What is the Connection Between a Yeast Infection and a Urinary Tract Infection?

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  • Written By: Melanie Smeltzer
  • Edited By: Daniel Lindley
  • Last Modified Date: 16 November 2019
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A yeast infection and a urinary tract infection (UTI) often have similar symptoms, such as pain or irritation in the pelvic area and a burning sensation during urination. They can differ widely in other symptoms and causes, however. Yeast infections are usually caused by the deterioration of good bacteria within the vagina, which allows an increase in the production of yeast. A UTI is caused by bad bacteria entering the urinary tract. Yeast infections may cause a burning or itching sensation in the inner and outer vagina, soreness, and unusually colored or strong-scented discharge, while a UTI may cause cloudy or foul-smelling urine, tenderness in the lower abdomen, and an increased urge to urinate.

A UTI is an infection that may occur in the kidneys, bladder, urethra, or ureters, and is usually caused by bacteria entering the urethra and then invading the inner areas of the urinary tract. A yeast infection will often come from a drastic increase in candida, or yeast. Healthy bacteria that the body naturally produces generally keep the overproduction of yeast at bay; however, a weakened immune system, some medications, foreign substances, and certain diseases may diminish the amount of healthy bacteria and allow the yeast to multiply. When a woman develops a UTI that does not resolve on its own, she will typically be prescribed an antibiotic. Strong doses of antibiotics can kill off good as well as bad bacteria, causing a yeast infection.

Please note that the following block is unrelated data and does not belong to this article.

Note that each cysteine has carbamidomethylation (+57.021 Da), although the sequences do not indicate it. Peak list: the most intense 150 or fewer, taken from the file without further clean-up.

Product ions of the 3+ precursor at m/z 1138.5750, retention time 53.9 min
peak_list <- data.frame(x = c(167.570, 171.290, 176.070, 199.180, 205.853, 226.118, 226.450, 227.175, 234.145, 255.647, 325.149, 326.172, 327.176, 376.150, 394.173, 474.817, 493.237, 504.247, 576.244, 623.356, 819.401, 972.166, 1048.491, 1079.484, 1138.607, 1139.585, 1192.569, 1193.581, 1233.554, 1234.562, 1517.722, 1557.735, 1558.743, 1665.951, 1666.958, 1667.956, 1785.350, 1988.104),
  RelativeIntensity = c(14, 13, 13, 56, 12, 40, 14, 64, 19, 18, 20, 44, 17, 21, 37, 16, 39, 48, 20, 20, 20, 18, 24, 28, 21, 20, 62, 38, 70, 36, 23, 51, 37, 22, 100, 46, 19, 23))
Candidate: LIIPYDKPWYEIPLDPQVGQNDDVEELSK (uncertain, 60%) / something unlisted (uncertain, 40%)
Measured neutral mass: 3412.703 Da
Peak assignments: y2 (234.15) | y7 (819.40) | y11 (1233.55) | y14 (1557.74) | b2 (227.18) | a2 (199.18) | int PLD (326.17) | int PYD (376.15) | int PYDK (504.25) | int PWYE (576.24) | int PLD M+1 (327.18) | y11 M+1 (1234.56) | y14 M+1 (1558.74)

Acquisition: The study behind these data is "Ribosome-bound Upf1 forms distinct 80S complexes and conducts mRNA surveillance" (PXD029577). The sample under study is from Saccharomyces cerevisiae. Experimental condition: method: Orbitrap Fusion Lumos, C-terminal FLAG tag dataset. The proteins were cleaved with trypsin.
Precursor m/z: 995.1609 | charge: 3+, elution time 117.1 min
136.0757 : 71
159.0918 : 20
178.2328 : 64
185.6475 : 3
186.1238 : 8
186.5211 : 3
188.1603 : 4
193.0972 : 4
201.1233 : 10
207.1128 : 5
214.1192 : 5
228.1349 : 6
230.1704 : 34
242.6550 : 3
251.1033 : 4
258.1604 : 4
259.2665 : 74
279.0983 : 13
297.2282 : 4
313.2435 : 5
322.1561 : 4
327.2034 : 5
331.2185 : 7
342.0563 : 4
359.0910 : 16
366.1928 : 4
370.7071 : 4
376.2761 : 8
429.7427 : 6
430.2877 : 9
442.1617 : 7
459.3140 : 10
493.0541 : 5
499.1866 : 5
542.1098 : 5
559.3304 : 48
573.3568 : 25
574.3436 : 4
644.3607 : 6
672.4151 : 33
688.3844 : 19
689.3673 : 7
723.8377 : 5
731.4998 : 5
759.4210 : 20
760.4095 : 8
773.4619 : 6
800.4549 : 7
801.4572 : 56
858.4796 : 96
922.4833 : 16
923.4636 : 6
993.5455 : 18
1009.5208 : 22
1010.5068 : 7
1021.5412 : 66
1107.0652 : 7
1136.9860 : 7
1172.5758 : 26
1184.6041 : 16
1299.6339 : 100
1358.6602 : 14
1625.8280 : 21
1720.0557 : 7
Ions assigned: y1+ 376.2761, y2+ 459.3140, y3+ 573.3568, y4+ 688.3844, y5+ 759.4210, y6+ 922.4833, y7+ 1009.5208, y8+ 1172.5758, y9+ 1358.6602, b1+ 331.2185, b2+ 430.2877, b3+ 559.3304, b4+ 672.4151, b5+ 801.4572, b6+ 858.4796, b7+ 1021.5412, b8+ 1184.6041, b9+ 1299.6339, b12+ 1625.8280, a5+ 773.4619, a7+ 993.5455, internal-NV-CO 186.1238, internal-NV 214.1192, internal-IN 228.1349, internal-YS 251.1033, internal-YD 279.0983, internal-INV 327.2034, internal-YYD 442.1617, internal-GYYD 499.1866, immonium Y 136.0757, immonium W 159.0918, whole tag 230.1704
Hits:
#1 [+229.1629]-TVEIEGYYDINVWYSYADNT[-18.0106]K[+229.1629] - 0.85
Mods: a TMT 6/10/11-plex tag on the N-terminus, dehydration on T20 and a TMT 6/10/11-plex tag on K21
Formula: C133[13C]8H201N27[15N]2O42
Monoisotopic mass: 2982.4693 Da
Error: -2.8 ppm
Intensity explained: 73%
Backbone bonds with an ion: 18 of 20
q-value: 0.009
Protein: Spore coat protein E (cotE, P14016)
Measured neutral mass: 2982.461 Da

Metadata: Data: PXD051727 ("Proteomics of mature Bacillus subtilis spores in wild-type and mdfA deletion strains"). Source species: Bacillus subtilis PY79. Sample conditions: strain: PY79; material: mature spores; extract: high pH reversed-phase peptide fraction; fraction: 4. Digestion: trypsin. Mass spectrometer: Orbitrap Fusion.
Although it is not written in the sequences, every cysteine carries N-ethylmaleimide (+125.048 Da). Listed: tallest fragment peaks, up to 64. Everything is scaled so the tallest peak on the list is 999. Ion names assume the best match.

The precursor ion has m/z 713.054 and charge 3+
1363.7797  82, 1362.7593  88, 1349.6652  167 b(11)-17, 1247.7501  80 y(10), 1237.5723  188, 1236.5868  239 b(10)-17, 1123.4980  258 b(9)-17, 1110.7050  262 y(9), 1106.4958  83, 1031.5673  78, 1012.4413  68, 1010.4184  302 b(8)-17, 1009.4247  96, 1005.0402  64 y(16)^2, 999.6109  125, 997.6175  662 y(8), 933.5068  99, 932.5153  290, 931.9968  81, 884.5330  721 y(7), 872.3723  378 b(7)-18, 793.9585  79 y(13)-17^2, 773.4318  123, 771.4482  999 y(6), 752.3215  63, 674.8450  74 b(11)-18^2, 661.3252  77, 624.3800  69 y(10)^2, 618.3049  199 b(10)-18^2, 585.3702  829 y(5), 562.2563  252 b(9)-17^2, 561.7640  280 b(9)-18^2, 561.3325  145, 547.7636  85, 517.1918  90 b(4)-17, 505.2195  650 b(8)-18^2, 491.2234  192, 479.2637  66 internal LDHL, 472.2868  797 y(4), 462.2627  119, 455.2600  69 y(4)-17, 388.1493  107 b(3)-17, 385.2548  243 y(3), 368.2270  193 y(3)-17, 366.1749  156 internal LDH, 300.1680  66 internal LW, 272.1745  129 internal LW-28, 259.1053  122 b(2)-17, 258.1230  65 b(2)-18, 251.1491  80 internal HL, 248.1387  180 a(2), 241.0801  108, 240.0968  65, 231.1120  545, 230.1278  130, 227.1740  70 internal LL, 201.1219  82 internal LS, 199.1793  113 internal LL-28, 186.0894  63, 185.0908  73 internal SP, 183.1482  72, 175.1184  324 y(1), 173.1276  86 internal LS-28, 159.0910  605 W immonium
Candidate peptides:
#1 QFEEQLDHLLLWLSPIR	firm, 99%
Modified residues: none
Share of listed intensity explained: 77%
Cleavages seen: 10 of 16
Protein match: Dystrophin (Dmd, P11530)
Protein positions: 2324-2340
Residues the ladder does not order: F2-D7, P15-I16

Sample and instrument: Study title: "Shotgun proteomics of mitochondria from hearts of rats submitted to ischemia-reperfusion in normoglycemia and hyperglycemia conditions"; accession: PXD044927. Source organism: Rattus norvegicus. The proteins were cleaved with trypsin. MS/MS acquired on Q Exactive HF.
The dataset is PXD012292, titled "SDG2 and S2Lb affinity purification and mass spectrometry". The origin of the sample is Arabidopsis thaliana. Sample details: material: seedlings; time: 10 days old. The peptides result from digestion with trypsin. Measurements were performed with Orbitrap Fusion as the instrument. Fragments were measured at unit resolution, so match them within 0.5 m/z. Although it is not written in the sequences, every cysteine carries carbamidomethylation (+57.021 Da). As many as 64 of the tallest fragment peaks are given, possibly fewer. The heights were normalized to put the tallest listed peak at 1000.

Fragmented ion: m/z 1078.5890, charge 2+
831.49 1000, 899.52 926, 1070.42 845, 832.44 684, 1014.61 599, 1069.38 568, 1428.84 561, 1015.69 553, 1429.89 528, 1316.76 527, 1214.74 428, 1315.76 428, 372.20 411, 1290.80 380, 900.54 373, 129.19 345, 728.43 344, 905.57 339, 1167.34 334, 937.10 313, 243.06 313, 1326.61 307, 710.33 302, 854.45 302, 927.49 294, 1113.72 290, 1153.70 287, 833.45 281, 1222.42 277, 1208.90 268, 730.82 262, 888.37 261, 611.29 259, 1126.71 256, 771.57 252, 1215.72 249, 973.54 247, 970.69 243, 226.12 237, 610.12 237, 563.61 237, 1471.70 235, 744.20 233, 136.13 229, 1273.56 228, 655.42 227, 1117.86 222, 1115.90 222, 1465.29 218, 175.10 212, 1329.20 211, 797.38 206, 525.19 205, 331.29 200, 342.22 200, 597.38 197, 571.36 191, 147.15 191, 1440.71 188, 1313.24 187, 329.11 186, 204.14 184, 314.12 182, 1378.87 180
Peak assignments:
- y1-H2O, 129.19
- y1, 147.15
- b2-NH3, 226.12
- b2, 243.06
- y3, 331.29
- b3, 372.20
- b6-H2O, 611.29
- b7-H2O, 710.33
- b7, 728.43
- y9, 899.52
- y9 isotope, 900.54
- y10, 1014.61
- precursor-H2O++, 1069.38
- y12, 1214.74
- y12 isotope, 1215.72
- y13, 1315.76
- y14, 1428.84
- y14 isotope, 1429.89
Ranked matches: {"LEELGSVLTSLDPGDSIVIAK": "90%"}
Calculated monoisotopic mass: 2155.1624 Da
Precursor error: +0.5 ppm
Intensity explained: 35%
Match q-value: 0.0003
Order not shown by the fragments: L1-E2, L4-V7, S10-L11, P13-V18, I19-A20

It is not uncommon for some women to confuse a yeast infection and a urinary tract infection, because a urinary and yeast infection cycle can sometimes coincide. A UTI is typically treated with antibiotics, which can lead to a yeast infection, so the similar symptoms can sometimes cause confusion. When UTIs become frequent, which may happen when the immune system is weakened, the cycle will continue.

Both infections can be painful and irritating, but simple cases are often easy to cure. UTIs are almost always treated with antibiotics. Yeast infections are usually treatable with over-the-counter creams, but may require stronger prescription medications. Medical professionals may also recommend that the patient avoid certain feminine cleaning products, maintain proper hygiene, and urinate frequently, especially before and after sexual intercourse. People taking antibiotics are often encouraged to eat plain yogurt with active cultures to help restore the natural bacteria in the digestive tract and reduce the chances that a yeast infection will develop.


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